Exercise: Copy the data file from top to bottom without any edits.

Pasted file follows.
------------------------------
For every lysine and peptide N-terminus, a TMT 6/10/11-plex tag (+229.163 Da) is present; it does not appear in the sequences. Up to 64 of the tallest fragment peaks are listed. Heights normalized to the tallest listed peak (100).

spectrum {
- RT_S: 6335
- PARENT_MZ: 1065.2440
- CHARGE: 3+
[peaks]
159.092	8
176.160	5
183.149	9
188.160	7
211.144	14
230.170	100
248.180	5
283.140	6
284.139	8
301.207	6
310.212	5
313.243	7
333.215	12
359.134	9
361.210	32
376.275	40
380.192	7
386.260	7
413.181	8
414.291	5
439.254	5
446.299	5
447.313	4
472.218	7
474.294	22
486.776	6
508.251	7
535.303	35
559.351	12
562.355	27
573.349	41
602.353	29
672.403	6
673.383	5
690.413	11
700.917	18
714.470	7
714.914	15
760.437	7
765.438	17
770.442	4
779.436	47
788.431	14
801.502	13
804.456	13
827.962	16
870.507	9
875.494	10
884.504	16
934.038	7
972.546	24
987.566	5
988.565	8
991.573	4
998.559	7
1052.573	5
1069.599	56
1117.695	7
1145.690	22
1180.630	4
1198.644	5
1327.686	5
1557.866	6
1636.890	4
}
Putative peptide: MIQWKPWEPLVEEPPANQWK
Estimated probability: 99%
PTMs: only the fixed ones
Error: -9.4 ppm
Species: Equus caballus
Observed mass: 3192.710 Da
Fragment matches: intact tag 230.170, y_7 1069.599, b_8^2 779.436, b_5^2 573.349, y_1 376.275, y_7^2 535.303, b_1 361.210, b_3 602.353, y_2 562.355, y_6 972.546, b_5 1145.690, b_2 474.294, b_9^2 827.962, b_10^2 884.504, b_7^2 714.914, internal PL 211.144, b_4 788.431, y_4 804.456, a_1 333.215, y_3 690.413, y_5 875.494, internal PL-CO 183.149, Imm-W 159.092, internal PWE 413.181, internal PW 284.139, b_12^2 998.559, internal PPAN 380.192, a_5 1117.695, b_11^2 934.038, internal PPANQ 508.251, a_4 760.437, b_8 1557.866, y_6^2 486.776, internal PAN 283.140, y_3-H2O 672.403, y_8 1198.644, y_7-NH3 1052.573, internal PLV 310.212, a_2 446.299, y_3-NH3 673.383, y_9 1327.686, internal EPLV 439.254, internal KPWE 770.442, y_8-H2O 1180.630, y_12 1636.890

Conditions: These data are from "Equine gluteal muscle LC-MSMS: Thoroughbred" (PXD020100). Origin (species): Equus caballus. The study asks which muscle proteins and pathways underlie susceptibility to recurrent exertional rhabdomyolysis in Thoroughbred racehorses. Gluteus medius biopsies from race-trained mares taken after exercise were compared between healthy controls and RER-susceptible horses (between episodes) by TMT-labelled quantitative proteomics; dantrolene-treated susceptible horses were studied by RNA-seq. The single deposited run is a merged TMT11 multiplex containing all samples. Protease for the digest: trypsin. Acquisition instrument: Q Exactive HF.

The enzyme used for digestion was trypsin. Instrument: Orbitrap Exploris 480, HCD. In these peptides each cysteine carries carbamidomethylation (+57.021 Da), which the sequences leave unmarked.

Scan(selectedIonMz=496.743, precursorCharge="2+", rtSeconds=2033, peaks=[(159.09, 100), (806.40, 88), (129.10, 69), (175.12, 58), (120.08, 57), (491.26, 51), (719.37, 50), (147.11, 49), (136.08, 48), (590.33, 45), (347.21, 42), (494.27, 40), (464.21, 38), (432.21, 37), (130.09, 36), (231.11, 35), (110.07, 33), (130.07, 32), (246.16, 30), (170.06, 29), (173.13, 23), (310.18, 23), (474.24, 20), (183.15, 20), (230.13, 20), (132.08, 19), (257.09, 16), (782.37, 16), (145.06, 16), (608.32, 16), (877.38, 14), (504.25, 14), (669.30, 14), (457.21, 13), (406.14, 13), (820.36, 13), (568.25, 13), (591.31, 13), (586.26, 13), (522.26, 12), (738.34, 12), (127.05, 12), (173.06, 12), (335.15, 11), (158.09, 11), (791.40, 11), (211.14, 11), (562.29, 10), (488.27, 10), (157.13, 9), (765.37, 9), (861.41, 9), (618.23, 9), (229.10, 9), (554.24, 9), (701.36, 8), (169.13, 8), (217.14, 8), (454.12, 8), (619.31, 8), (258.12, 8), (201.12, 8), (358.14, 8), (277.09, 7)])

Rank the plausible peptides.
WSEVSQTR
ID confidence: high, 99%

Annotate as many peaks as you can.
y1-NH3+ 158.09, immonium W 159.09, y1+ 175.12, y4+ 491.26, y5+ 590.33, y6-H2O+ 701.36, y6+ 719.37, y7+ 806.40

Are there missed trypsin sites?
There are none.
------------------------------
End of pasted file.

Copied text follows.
For every lysine and peptide N-terminus, a TMT 6/10/11-plex tag (+229.163 Da) is present; it does not appear in the sequences. Up to 64 of the tallest fragment peaks are listed. Heights normalized to the tallest listed peak (100).

spectrum {
- RT_S: 6335
- PARENT_MZ: 1065.2440
- CHARGE: 3+
[peaks]
159.092	8
176.160	5
183.149	9
188.160	7
211.144	14
230.170	100
248.180	5
283.140	6
284.139	8
301.207	6
310.212	5
313.243	7
333.215	12
359.134	9
361.210	32
376.275	40
380.192	7
386.260	7
413.181	8
414.291	5
439.254	5
446.299	5
447.313	4
472.218	7
474.294	22
486.776	6
508.251	7
535.303	35
559.351	12
562.355	27
573.349	41
602.353	29
672.403	6
673.383	5
690.413	11
700.917	18
714.470	7
714.914	15
760.437	7
765.438	17
770.442	4
779.436	47
788.431	14
801.502	13
804.456	13
827.962	16
870.507	9
875.494	10
884.504	16
934.038	7
972.546	24
987.566	5
988.565	8
991.573	4
998.559	7
1052.573	5
1069.599	56
1117.695	7
1145.690	22
1180.630	4
1198.644	5
1327.686	5
1557.866	6
1636.890	4
}
Putative peptide: MIQWKPWEPLVEEPPANQWK
Estimated probability: 99%
PTMs: only the fixed ones
Error: -9.4 ppm
Species: Equus caballus
Observed mass: 3192.710 Da
Fragment matches: intact tag 230.170, y_7 1069.599, b_8^2 779.436, b_5^2 573.349, y_1 376.275, y_7^2 535.303, b_1 361.210, b_3 602.353, y_2 562.355, y_6 972.546, b_5 1145.690, b_2 474.294, b_9^2 827.962, b_10^2 884.504, b_7^2 714.914, internal PL 211.144, b_4 788.431, y_4 804.456, a_1 333.215, y_3 690.413, y_5 875.494, internal PL-CO 183.149, Imm-W 159.092, internal PWE 413.181, internal PW 284.139, b_12^2 998.559, internal PPAN 380.192, a_5 1117.695, b_11^2 934.038, internal PPANQ 508.251, a_4 760.437, b_8 1557.866, y_6^2 486.776, internal PAN 283.140, y_3-H2O 672.403, y_8 1198.644, y_7-NH3 1052.573, internal PLV 310.212, a_2 446.299, y_3-NH3 673.383, y_9 1327.686, internal EPLV 439.254, internal KPWE 770.442, y_8-H2O 1180.630, y_12 1636.890

Conditions: These data are from "Equine gluteal muscle LC-MSMS: Thoroughbred" (PXD020100). Origin (species): Equus caballus. The study asks which muscle proteins and pathways underlie susceptibility to recurrent exertional rhabdomyolysis in Thoroughbred racehorses. Gluteus medius biopsies from race-trained mares taken after exercise were compared between healthy controls and RER-susceptible horses (between episodes) by TMT-labelled quantitative proteomics; dantrolene-treated susceptible horses were studied by RNA-seq. The single deposited run is a merged TMT11 multiplex containing all samples. Protease for the digest: trypsin. Acquisition instrument: Q Exactive HF.

The enzyme used for digestion was trypsin. Instrument: Orbitrap Exploris 480, HCD. In these peptides each cysteine carries carbamidomethylation (+57.021 Da), which the sequences leave unmarked.

Scan(selectedIonMz=496.743, precursorCharge="2+", rtSeconds=2033, peaks=[(159.09, 100), (806.40, 88), (129.10, 69), (175.12, 58), (120.08, 57), (491.26, 51), (719.37, 50), (147.11, 49), (136.08, 48), (590.33, 45), (347.21, 42), (494.27, 40), (464.21, 38), (432.21, 37), (130.09, 36), (231.11, 35), (110.07, 33), (130.07, 32), (246.16, 30), (170.06, 29), (173.13, 23), (310.18, 23), (474.24, 20), (183.15, 20), (230.13, 20), (132.08, 19), (257.09, 16), (782.37, 16), (145.06, 16), (608.32, 16), (877.38, 14), (504.25, 14), (669.30, 14), (457.21, 13), (406.14, 13), (820.36, 13), (568.25, 13), (591.31, 13), (586.26, 13), (522.26, 12), (738.34, 12), (127.05, 12), (173.06, 12), (335.15, 11), (158.09, 11), (791.40, 11), (211.14, 11), (562.29, 10), (488.27, 10), (157.13, 9), (765.37, 9), (861.41, 9), (618.23, 9), (229.10, 9), (554.24, 9), (701.36, 8), (169.13, 8), (217.14, 8), (454.12, 8), (619.31, 8), (258.12, 8), (201.12, 8), (358.14, 8), (277.09, 7)])

Rank the plausible peptides.
WSEVSQTR
ID confidence: high, 99%

Annotate as many peaks as you can.
y1-NH3+ 158.09, immonium W 159.09, y1+ 175.12, y4+ 491.26, y5+ 590.33, y6-H2O+ 701.36, y6+ 719.37, y7+ 806.40

Are there missed trypsin sites?
There are none.